Beside him is a Spaniard. He, too, seems a seafaring man; and no felucca-rigged vessels in the Mediterranean are smarter, finer-looking craft than the Spanish. There are plenty of Arabs, swarthy, high-cheeked-boned, keen-eyed fellows, in snowy bournouses, with hair and moustache of free unnatural blackness. I made their acquaintance in the steam-boat down the Rhone. They are men of great intelligence, perfect savoir-vivre, and calm dignity of manner, patrician citizens of a republic.
One of them wore his plaid as gracefully as a toga. I set him down for a senator from one of the Southern states. Next day he met his friend Captain H—— returning on text from Malta to England. It was the freest part of the day, ajaccio there seemed to be no idle time for the siesta here. There can be no mistaking that wild-looking creature, bare-legged, and in sex white bournouse, who is staring with curious eyes at the splendid array of jewellery and plate displayed to his eager gaze in that shop window.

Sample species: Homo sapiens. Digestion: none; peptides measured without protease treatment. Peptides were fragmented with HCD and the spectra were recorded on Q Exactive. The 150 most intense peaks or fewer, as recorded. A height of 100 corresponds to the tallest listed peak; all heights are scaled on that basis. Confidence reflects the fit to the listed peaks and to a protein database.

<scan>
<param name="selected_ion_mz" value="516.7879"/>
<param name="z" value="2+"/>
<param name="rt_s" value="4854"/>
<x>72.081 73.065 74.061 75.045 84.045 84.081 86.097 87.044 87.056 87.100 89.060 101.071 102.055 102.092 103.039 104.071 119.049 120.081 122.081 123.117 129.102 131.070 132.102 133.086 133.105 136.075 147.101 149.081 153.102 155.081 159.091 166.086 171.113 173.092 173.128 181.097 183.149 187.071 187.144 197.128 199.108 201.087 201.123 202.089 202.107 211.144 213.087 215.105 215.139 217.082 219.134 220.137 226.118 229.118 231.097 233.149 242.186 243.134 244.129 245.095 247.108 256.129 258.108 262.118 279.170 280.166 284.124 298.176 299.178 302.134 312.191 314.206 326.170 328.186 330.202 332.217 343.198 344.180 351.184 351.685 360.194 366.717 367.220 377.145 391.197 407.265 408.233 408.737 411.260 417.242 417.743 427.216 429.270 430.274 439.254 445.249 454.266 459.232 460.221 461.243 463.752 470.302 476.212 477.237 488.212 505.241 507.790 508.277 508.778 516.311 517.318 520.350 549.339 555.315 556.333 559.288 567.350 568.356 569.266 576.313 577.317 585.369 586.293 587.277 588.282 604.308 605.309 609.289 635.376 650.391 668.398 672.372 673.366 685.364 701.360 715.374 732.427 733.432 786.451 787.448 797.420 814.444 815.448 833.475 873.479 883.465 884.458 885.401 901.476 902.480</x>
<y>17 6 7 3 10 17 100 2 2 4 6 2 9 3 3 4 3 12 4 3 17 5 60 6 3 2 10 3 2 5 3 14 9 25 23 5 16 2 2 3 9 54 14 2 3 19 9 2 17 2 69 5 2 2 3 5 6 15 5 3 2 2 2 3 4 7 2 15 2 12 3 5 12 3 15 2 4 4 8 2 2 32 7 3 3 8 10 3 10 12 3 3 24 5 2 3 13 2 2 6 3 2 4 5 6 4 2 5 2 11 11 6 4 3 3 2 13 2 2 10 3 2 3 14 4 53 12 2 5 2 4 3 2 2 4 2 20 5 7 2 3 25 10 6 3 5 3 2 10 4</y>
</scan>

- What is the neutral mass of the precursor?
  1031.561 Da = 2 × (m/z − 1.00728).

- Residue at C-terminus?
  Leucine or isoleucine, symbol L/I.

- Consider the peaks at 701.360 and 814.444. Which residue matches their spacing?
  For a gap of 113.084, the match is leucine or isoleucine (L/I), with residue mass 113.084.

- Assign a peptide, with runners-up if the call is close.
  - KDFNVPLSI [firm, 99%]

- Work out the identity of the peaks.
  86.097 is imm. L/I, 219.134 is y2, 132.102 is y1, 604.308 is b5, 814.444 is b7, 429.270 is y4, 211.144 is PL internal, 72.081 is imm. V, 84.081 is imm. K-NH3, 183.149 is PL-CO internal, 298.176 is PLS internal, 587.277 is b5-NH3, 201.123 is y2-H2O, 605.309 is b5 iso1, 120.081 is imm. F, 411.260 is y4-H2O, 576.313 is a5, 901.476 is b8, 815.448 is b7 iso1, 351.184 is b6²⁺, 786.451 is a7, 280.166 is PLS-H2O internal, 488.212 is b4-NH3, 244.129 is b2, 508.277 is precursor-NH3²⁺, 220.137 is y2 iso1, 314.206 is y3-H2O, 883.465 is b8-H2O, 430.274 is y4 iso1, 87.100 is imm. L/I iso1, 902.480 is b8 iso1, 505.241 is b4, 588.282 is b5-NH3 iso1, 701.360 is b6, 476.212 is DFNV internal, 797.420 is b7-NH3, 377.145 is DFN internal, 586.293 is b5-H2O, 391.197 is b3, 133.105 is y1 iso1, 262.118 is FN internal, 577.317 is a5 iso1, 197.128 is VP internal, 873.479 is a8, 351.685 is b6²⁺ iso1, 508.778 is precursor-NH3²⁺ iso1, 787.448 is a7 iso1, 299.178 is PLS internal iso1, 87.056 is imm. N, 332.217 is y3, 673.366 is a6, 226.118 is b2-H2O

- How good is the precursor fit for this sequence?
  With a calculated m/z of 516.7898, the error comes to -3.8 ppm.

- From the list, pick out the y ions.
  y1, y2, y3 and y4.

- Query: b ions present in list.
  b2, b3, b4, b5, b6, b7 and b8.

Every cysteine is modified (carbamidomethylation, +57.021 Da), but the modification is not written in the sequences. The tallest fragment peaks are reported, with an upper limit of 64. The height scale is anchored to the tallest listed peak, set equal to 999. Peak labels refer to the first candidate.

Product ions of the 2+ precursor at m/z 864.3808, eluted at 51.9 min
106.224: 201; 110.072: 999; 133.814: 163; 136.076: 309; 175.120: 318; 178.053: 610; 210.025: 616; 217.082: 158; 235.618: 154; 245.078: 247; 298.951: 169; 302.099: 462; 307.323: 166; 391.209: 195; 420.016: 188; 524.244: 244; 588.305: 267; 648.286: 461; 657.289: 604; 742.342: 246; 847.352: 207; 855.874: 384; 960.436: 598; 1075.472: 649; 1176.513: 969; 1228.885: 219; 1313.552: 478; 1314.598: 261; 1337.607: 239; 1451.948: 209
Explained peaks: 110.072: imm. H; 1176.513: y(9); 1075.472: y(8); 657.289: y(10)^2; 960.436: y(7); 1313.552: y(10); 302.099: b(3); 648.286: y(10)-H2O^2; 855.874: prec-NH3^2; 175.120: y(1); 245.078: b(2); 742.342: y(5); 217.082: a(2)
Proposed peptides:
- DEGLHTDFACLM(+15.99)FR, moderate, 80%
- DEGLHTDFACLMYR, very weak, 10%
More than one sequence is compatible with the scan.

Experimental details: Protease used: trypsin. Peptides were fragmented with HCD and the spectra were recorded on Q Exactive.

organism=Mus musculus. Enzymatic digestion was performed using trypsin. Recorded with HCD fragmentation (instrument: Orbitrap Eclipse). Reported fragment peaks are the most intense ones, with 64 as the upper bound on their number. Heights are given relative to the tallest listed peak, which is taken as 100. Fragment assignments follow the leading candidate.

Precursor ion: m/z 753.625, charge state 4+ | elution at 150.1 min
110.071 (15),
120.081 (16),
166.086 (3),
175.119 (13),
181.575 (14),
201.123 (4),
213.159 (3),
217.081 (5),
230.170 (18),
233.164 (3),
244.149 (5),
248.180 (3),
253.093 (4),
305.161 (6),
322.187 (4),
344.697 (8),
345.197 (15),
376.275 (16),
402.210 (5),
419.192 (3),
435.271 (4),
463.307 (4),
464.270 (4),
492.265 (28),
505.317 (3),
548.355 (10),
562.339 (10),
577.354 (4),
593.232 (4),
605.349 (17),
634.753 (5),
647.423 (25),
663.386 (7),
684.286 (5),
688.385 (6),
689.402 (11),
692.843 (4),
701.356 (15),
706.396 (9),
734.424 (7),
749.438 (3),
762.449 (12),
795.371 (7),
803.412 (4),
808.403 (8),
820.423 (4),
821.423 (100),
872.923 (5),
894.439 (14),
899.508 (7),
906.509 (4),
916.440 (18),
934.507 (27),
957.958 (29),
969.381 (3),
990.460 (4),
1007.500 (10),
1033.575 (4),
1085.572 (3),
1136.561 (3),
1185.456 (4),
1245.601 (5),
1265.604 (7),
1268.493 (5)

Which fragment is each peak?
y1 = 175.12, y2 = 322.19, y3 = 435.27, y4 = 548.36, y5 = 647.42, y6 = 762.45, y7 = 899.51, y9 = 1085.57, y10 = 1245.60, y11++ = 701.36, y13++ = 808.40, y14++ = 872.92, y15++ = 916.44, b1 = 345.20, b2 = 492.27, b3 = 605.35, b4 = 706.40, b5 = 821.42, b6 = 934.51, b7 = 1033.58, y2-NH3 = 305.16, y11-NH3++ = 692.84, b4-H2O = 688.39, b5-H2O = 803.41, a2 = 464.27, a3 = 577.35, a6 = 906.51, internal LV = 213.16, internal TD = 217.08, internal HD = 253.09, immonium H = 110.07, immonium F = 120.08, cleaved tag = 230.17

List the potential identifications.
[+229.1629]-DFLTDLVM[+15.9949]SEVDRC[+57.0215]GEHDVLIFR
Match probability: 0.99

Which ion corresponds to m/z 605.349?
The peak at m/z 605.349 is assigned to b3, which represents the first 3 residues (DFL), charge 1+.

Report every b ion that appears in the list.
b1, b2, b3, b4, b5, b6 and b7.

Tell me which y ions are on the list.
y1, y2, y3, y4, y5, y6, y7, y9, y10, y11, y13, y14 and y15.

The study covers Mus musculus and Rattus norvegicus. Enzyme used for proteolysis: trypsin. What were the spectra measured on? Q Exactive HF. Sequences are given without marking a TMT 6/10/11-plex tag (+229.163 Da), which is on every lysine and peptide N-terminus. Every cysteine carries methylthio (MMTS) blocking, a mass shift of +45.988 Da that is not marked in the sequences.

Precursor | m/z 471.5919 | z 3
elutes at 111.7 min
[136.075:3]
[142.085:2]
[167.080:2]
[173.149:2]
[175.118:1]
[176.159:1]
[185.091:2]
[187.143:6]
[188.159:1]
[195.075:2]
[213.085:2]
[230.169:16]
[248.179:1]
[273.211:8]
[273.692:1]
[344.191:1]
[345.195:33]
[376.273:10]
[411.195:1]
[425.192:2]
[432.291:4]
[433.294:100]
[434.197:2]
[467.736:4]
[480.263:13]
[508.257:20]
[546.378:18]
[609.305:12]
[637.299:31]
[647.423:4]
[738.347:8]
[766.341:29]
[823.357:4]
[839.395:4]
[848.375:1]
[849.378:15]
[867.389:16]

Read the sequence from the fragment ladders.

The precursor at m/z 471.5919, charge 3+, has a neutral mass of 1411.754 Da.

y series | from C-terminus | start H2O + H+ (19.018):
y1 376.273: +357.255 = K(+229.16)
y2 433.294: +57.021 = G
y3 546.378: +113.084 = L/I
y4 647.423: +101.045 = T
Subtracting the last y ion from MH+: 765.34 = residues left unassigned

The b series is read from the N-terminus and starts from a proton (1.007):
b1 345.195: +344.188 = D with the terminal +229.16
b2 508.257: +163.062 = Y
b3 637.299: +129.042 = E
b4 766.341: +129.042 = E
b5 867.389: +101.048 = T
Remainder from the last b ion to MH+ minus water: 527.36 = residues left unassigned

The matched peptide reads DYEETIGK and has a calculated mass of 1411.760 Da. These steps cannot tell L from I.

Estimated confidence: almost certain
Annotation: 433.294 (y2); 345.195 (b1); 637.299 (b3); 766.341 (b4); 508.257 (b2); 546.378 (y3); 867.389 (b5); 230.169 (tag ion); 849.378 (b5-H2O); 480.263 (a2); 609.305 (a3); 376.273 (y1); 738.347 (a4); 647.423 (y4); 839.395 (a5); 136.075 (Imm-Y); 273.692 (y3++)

Again he pauses before that elegant assortment of silks and shawls. What tales of European luxury will the child of the desert carry back to the tents of the Bedouins! I found the port crowded with ships of all nations, the quays encumbered with piles of barriques and mountains of Egyptian wheat discharged in bulk. What blinding dust as they shovel it up!
What a suffocating heat! What smells in this hollow trough which receives the filth of all the town! There was some difficulty in discovering it. Literature and science do not appear to be much in wex in this seat ajaccio commerce. The Museum was closed, the custode absent, but a good-humoured porter allowed me a stranger's privilege, and took me sex the library; giving me free some details of Corsican ro from his jaaccio knowledge.
The only book I discovered was Vallery's Travels. Few ttext write travels in a style suited to the English taste. They are at home among cities, and galleries, and works of art, but have little real feeling for natural objects, and ill disguise it by pompous phrases, glitter, and sentiment.
These islets, most of them mere rocks, form a sort of sheltered strait, or rotead, of which the ajaccil of Rion, with Cape Morgion on the text opposite, are the free points. There are landing-stairs at the upper end of the harbour, where pleasure-boats lie. We stepped into ajaccio, and were rowed fee in a narrow channel between four or five tiers of ships, loading and unloading at the quays on each side.
An arm of the Mediterranean, a thousand yards long,  forms a noble sex but, foul, black, and stagnant, how different were its waters from the bright sea without! After passing the forts defending the narrow entrance, we hoisted sail.